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“Teach your children music with a touch of pianissimo” – Can heavy handedness turn them off?

13th May 2015

By Melanie Spanswick

As any parent knows, it’s difficult to force a child to do anything. Eating sprouts. Doing homework. Keeping your elbows off the table. Coercion tends to result in rebellion. And nowhere is this more obvious than when it comes to music lessons.

This weekend, however, Nicola Benedetti, the concert violinist said in an interview that she thought all children should be made to study music whether they like it or not.

She’s annoyed that music scholarship is deemed pretty inessential, in comparison with reading, writing and arithmetic, and she’s concerned that, as a result, it risks becoming something of a luxury subject – one that you can flirt with once all the serious business of learning is done. And as a result, all the far-reaching benefits of a musical education will be lost.

As a classical musician and piano teacher, I can see both sides of the argument – and its extremes. Of course we want to inculcate a love of classical music early on. The trouble is, some people think that the earlier you start them off, the better the chances of producing a virtuoso. This is why some parents will sit a four-year-old in front of a piano and expect “results”. If you’re lucky, you might get some tuneless, though joyful, improvisation; but Fur Elise is a long way off.

I’ve known of Tiger Mums and Tiggerish Dads who, keen to nurture a Benedetti of their own, enforce strict practice regimes on their toddlers that, if followed rigidly, may yield superficially impressive results. The little darling could well be playing Bach without any warmth or feeling by the age of six. But this has little to do with curating a long-term love or passion – such an approach is more likely to kill it stone dead.

Indeed, some parents are so obsessed with their children taking the musical exams that mark the path to the concert hall, that by the time I’m given them to teach, the kids have passed Grades 1 and 2 without the faintest idea of how to read music. The children have simply learnt the pieces by heart. At this point progression is almost impossible. It’s like taking up knives in an operating theatre without having studied biology. My only option is to down tools and painstakingly teach them to read music right from the start. This is not generally leapt on with great enthusiasm. Often the pupils give up through sheer frustration, and everybody’s time, energy and patience has been for nought.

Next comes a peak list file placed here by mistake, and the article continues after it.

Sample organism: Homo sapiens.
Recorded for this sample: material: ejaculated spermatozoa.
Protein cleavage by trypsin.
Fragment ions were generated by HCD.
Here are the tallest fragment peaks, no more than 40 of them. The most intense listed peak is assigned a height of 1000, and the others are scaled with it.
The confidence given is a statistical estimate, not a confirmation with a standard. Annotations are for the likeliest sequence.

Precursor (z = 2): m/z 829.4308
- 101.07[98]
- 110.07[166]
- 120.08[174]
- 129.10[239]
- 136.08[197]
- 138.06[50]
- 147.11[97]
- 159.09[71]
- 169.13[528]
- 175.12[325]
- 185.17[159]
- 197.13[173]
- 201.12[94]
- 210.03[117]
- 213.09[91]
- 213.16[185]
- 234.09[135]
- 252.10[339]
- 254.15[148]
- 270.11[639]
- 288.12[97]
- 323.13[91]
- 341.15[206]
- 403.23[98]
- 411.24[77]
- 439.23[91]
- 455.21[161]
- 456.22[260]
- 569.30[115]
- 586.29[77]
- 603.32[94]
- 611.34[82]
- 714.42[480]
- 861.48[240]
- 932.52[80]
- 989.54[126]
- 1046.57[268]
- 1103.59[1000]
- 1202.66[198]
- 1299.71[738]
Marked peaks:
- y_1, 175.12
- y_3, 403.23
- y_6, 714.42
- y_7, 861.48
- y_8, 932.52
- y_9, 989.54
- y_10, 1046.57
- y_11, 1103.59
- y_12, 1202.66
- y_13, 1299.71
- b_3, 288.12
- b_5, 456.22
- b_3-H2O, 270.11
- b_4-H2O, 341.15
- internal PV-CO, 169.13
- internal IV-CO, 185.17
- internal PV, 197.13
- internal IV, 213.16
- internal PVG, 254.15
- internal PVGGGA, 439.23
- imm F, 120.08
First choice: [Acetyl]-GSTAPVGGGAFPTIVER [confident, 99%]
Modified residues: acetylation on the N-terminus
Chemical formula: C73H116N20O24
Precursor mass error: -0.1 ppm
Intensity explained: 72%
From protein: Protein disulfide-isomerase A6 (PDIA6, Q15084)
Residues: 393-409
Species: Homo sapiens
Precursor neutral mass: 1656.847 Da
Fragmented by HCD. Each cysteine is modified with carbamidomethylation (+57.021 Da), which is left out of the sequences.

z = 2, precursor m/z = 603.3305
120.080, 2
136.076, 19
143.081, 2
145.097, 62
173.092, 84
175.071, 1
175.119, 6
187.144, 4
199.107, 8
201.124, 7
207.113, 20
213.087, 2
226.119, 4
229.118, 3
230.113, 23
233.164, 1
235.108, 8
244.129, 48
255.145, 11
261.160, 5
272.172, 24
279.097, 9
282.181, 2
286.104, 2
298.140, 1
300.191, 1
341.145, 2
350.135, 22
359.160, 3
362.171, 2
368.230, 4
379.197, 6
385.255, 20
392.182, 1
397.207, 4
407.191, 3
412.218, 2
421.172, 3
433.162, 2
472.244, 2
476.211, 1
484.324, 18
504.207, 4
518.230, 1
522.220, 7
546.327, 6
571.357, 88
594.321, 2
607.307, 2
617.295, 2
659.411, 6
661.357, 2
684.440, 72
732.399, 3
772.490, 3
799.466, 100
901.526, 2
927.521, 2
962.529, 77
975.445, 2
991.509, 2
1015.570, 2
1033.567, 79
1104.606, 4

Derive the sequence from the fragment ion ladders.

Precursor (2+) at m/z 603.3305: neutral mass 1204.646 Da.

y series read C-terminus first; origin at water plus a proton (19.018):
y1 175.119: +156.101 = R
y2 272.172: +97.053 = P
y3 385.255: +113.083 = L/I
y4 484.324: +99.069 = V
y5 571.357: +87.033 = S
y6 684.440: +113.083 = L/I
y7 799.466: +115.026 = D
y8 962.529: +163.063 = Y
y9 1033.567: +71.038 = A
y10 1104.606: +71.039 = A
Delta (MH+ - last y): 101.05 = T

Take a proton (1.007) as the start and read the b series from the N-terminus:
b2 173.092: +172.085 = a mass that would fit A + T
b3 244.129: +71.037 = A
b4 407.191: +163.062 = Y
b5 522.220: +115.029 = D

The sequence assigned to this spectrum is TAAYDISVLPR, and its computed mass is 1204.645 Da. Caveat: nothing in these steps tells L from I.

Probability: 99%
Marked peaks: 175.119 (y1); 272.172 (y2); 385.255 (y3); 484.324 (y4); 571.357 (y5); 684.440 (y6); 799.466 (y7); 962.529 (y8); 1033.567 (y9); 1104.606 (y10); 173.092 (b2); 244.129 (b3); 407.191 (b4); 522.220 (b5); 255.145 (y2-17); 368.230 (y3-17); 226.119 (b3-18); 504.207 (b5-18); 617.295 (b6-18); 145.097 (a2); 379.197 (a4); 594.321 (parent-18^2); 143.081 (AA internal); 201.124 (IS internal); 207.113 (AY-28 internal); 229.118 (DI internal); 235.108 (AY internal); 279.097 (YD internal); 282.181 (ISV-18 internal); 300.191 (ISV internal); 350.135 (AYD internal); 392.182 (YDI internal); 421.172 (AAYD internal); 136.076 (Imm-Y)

Which is why I’d advocate the other way. The softly, softly, but cleverly sneaky one. It worked for me. From an early age, I was fascinated by the plethora of black and white keys and the amazing sounds produced by the piano. By the age of 10, I was desperate to take lessons. I couldn’t wait to learn to play and, perhaps because of this, I loved practising. My parents had cleverly fostered my curiosity, encouraged me to explore and left me keen to learn more. It’s what I try to do with my pupils.

So, while timing is key, more important is the delicacy of approach. If we get it right, we could save a lot of heartache, halt the notion of “forced” lessons, and put an end to the prevailing boredom of the dreaded practice sessions. Just imagine: the instrument would be seized with joy.

So this is where I rather agree with Benedetti. Yes, implement, say, two class music lessons a week – of listening, initially, rather than playing. Make them unavoidable, allow youngsters to be surprised by jazz, fall in love with blues or be delighted by classical (a music teacher can dream, can’t she?). That discovery may then extend naturally to a curiosity and enthusiasm for playing an instrument. The discipline required for mastery comes from within, and self-motivation is key, but we must also provide the circumstances to spark fascination. We mustn’t expect them to play for us, instead, we must turn the music on for them.

Read more on the Telegraph website